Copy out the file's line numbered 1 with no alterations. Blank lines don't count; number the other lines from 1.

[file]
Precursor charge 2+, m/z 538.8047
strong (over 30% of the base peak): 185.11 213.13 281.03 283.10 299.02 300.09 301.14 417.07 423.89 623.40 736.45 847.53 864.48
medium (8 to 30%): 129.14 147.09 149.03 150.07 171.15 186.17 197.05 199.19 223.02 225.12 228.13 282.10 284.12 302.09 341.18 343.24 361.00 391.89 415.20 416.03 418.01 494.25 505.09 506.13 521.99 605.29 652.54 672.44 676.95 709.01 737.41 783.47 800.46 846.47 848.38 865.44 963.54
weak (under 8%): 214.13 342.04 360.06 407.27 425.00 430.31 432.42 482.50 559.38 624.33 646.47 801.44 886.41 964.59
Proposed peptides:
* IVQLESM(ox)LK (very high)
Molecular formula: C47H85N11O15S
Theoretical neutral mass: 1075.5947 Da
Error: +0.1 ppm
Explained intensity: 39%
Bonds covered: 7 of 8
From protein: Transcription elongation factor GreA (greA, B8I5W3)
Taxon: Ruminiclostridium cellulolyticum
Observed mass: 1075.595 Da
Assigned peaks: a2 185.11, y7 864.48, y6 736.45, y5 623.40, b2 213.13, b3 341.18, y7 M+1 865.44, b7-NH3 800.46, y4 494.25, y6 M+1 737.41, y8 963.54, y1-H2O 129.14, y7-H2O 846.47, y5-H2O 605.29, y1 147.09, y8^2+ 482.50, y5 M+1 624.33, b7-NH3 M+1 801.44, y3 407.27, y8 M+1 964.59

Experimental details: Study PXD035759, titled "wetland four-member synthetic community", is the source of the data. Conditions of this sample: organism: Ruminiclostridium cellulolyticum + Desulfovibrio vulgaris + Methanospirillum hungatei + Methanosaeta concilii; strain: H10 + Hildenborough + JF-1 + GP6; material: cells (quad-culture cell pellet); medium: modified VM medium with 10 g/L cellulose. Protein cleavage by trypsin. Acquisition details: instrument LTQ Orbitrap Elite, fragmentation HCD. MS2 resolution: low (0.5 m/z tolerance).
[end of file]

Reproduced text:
Precursor charge 2+, m/z 538.8047